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Implementing UNDO in my application UI.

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So far the need occurred to me only in an application whose only undoable part was the assisted filling of a big table. Not being particularly sophisticated, I created a finite depth queue, which stored the last N states of that table. Each value change of that control - enqueue at opposite end a new state. Each call of the user menu 'Undo' - dequeue one value and Property/write Value it back to the table. The table itself was not so big that keeping a few historical copies of it in memory was tallying. As simple as that, but certainly not too representative of an application with a more complex state to be rolled back.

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I also have not really had to implement undo for a sophisticated application. I have implemented "Restore Ro Default" and limited undo for settings,  configurations and such but have not been called upon for the kinds of undo required for things like drawing. I would imagine the same method could be used though.

I used the SQlite Savepoints for configurations and a default table which could be copied to the main table for "Restore to Default". The latter is an example library in the SQLite Toolkit for LabVIEW. Other similar operations can also be realised like restoring the state of the UI after exiting (form position, controls etc) but that's not really what you are asking here; just an indication of the usefulness of these approaches.


Addendum: There is a description of a method for Undo/Redo using SQLite triggers. Automatic Undo/Redo Using SQLite

They over complicated it by doing it in an "Object Oriented" fashion but I might use something similar for the redo while keeping the savepoint method for undo.

Edited by ShaunR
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I implemented undo several times in my applications, mainly because I usually do editors.

I did it many ways, usually I check if the data/state changes (after the event structure) and push the data on a FIFO. For most of the time, simply putting all raw data was sufficient. Once (in C win32, not in Labview) I had too much data, so I had to use "command pattern", which means only commands with relevant parameters were pushed on the undo stack and the initial raw data was saved with the undo "object".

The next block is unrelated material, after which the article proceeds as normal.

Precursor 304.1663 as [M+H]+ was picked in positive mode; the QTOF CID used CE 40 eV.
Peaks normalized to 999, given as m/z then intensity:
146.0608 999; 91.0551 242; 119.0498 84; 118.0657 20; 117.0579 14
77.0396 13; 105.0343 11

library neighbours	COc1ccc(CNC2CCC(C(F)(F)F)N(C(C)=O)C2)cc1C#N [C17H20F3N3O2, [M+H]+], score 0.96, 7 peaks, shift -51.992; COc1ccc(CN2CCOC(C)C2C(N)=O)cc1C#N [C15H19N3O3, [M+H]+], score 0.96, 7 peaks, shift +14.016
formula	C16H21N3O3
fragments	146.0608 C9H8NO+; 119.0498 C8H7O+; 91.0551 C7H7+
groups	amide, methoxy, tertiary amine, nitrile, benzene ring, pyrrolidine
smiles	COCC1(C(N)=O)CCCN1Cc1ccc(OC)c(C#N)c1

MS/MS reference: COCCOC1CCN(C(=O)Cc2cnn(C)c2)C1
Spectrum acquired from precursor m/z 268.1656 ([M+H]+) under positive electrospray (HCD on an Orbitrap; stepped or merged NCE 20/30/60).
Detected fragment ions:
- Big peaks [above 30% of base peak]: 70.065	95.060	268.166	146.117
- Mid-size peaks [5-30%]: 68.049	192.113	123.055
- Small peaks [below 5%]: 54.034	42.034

It had limited depth (depending on available memory), so the initial datas had to be updated if memory would run out. So the oldest command was performed on the initial data.
Of course in some cases the "parameters" of the commands were bigger data (like paste from clipboard), but it worked pretty well. One caveat: it was quite slow to undo, since all the commands in the command stack had to be sequentially applied on the initial data. If all commands are reverseable without computing errors (which pretty much rules out math operations and delete and such), the stack could re reversely traversed so no slowdown.

Back to labview: I can't really exmplain after all these years what's happening, so I'll just post the code of "the most sophisticated" undo I did. It pushes the complete state to the undo stack, because the data was small (sequence editor). The word "manager" in the name is a bad sign, but here it goes.
Note1: it's implememted in a way that selection changes are not added to the stack, only the last one, or I don't really remember. So you can just ignore the "overwrite" case.
Note2: it's an old code from my newbie times. It fails the single responsibility principle badly,  I think both "undo stack" and "stack index" should be action enginified, the outputs besides "output data" is only for optimizing recalculation of data so simply ignore them.

EDIT: I've found a later implementation, so changed the vi. The data change check is outside the vi.




Edited by Lipko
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  • 9 months later...

I'd just pop up a dialog with a "Please contact our company's support channel and Idea Exchange forum to discuss or request implementation of this feature. Reminder: access to future improvements of our software is reserved to continuing subscribers. Other cheaper and more powerful alternatives may be available".

  • Haha 2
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1 hour ago, Michael Aivaliotis said:

Having a bad day? 😀

Just reflecting on what some not-to-be-named companies have accustomed us with...

But in answer to your question, if you have irreversible actions taking places (that would be the case in the type of stuff I do, which is mostly computational when it is not DAQ - I don't suppose you want to undo drilling or cutting physical parts 🙂, clearly you need to store intermediates states to be able to backtrack to those and since juggling between different cases might be tricky. this might be your best approach...

And since even the not-to-be-named company has been unable to find a satisfactory solution despite their elite team of programmers after 20 years (not mentioning that there is no undo in tons of locations in the IDE), this is clearly not a trivial problem. But that might be one sentence too much. Hold on, Musk hasn't bought that site yet, has it?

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